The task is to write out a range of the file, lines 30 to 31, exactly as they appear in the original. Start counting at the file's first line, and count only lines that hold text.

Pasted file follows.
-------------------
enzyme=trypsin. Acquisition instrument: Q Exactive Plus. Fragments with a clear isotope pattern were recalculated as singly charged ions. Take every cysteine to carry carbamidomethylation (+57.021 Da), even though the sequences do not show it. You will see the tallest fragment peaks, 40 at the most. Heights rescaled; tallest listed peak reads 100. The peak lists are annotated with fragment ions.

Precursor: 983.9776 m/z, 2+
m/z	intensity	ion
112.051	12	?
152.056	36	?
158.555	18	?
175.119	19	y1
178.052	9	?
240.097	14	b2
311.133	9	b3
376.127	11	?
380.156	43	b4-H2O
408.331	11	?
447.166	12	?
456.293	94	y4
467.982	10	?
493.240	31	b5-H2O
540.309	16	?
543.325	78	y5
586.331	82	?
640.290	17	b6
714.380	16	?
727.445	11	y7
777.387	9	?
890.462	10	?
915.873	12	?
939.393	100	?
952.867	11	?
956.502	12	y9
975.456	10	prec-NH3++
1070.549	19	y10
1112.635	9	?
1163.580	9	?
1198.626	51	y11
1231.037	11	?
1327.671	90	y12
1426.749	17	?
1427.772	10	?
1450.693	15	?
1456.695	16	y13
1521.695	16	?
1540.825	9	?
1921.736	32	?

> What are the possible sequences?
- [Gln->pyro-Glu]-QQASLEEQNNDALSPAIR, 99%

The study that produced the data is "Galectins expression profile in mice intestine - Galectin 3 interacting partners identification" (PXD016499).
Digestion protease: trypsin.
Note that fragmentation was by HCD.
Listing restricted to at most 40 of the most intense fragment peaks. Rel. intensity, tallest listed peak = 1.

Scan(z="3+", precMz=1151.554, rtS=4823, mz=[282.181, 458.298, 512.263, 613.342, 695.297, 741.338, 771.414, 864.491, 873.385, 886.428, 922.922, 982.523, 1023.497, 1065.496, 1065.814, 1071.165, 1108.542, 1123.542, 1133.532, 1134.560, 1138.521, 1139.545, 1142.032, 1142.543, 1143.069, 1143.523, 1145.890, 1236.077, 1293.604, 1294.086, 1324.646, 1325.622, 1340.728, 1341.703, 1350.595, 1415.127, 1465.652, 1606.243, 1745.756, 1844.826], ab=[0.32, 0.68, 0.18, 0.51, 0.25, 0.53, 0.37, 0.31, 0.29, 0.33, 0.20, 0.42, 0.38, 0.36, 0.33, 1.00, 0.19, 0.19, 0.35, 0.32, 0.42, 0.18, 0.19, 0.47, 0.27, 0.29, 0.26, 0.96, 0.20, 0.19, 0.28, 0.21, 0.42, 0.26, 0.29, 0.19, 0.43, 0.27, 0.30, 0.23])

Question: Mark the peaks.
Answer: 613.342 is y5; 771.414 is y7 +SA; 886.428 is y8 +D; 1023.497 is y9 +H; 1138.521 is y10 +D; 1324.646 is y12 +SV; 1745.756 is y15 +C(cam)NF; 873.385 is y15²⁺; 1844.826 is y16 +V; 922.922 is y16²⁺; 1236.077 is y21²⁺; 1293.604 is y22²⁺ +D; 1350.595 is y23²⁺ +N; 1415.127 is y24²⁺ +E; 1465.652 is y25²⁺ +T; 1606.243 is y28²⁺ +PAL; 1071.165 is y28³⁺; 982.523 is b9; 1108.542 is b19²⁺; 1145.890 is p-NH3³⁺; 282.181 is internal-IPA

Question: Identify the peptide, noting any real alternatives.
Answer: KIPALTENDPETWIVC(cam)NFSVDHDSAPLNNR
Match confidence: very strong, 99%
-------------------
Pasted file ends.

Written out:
975.456	10	prec-NH3++
1070.549	19	y10